Derek Chauvin found guilty in murder of George Floyd
Former Minneapolis police officer Derek Chauvin has been convicted of all three charges of murder and manslaughter in the death of George Floyd, and could face decades in prison.
Former Minneapolis Officer Derek Chauvin was convicted Tuesday of murder and manslaughter for pinning George Floyd to the pavement with his knee on the Black man’s neck in a case that touched off worldwide protests, violence, and a furious reexamination of racism and policing in the United States.
Mr. Chauvin could be sent to prison for decades. The judge said sentencing will take place in eight weeks.
The jury of six white people and six Black or multiracial people came back with its verdict after about 10 hours of deliberations over two days. Mr. Chauvin was found guilty on all charges: second-degree unintentional murder, third-degree murder, and second-degree manslaughter.
His face was obscured by a COVID-19 mask, and little reaction could be seen beyond his eyes darting around the courtroom.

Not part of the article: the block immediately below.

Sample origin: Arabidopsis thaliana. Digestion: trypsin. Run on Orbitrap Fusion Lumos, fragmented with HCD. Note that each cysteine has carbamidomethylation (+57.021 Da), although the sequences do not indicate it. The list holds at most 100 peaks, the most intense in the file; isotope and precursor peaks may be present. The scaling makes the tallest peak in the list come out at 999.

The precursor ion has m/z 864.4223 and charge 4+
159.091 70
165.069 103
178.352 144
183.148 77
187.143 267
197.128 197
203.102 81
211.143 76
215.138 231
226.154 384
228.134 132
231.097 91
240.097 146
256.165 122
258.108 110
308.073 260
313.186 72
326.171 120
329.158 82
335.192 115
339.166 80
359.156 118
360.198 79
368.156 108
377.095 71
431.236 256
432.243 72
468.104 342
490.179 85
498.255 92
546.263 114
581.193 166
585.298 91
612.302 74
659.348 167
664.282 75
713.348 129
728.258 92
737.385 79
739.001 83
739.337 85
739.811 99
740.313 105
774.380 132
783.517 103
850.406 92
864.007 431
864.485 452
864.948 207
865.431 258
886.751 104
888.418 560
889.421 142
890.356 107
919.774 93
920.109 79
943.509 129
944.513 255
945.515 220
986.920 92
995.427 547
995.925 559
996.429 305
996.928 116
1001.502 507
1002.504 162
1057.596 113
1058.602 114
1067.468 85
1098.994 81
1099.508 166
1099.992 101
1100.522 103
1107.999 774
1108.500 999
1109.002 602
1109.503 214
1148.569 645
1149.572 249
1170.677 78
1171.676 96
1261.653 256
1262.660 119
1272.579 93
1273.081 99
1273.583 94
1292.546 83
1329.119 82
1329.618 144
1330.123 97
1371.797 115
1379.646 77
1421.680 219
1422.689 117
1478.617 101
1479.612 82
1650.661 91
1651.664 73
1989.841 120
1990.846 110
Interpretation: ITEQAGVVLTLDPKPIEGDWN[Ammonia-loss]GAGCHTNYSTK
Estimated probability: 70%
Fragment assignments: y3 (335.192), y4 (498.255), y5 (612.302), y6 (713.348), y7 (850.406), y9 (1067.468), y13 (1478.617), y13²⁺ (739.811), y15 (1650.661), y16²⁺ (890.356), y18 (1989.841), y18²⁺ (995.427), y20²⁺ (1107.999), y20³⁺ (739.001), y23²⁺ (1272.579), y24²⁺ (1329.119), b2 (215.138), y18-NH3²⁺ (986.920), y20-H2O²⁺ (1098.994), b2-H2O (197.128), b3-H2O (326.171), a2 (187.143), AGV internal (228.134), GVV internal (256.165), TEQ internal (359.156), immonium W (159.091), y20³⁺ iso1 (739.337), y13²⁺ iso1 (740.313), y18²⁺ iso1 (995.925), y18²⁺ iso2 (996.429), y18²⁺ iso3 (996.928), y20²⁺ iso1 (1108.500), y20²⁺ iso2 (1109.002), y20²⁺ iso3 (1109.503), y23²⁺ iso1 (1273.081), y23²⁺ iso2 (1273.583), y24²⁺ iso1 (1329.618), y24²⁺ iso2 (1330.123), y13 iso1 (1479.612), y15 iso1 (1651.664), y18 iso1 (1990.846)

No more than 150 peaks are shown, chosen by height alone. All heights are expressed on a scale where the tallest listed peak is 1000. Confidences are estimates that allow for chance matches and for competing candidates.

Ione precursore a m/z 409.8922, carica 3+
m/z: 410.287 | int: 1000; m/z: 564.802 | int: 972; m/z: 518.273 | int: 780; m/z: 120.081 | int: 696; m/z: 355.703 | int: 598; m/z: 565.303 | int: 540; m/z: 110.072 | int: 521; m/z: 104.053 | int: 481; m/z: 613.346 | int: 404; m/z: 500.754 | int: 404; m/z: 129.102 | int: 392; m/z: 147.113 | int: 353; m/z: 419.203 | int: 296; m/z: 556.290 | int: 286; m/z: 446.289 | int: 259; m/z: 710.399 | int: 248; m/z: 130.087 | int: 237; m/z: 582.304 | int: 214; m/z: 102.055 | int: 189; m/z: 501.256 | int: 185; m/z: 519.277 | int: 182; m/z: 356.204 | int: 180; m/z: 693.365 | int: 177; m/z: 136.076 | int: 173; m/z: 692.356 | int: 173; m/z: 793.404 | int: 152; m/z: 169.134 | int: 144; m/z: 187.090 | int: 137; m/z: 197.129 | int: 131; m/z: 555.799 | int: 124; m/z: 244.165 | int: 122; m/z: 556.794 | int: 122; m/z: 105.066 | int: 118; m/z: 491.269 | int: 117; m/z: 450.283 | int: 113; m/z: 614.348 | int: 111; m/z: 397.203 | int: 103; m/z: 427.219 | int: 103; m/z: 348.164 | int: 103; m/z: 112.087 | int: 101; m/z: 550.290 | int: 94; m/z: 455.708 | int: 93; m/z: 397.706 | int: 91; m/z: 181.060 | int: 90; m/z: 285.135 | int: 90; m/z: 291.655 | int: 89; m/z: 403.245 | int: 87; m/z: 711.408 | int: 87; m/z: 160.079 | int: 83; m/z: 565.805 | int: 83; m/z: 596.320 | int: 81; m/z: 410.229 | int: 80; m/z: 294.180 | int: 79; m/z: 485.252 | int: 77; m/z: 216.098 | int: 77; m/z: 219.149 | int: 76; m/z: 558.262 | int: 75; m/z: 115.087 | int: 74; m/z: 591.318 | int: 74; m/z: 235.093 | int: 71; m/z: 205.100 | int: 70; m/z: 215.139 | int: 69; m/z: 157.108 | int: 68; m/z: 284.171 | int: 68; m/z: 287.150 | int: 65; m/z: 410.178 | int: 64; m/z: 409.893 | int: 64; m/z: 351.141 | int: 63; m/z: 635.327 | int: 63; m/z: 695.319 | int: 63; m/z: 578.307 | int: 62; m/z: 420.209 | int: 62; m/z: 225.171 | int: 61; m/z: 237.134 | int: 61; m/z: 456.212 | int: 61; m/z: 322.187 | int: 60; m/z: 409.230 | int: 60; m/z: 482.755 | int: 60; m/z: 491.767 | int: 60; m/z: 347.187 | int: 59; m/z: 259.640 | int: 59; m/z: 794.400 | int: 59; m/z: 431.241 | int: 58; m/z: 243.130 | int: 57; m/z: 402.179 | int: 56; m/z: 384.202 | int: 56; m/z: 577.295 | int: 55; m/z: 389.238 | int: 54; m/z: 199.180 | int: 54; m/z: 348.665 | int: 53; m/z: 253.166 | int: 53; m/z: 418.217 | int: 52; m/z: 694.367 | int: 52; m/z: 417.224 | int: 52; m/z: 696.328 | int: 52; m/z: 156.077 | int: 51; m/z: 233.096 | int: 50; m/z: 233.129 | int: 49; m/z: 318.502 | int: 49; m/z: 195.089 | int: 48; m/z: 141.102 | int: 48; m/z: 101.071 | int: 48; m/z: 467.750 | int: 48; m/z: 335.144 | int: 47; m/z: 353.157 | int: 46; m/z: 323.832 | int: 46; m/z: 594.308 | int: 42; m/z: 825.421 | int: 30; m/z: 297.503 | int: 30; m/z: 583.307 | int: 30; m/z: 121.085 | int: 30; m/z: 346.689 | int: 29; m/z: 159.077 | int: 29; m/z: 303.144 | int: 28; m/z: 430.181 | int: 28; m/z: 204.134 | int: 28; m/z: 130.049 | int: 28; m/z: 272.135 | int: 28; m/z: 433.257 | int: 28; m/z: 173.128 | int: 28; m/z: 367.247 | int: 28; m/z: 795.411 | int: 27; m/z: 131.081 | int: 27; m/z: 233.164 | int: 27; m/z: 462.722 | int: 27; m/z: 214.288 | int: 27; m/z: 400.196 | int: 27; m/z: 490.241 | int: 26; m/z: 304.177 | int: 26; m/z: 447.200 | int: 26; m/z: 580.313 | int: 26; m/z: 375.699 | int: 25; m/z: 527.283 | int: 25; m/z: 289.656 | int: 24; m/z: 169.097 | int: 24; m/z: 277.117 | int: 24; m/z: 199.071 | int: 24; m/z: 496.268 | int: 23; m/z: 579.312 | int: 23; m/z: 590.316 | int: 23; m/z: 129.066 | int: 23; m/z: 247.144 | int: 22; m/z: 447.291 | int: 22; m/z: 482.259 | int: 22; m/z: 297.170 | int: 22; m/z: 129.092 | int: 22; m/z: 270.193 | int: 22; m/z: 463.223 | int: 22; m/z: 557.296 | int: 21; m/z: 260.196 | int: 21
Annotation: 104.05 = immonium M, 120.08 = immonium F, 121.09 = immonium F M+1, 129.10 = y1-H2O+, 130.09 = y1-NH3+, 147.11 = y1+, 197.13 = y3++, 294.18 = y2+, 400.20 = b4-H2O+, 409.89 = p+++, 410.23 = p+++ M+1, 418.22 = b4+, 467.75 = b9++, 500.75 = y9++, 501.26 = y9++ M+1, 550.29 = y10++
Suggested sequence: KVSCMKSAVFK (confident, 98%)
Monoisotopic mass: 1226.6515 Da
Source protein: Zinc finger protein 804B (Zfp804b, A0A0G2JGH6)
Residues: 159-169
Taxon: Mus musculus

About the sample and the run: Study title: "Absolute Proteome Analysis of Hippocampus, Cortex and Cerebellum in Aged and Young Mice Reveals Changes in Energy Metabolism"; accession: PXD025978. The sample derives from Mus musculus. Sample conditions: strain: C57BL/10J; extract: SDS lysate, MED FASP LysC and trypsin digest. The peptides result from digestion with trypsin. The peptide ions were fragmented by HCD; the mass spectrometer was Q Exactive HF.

His bail was immediately revoked and he was led away with his hands cuffed behind his back.
As the judge asked jurors if they reached a verdict, a hush fell on the crowd 300 strong in a park adjacent to the courthouse, with people listening to the proceedings on their cellphones. When the final guilty verdict was announced, the crowd roared, many people hugging, some shedding tears.
At the intersection where Floyd was pinned down, a crowd chanted, “One down, three to go!” — a reference to the three other fired Minneapolis police officers facing trial in August on charges of aiding and abetting murder in Floyd's death.
Janay Henry, who lives nearby, said she felt grateful and relieved.
“I feel grounded. I can feel my feet on the concrete," she said, adding that she was looking forward to the “next case with joy and optimism and strength.”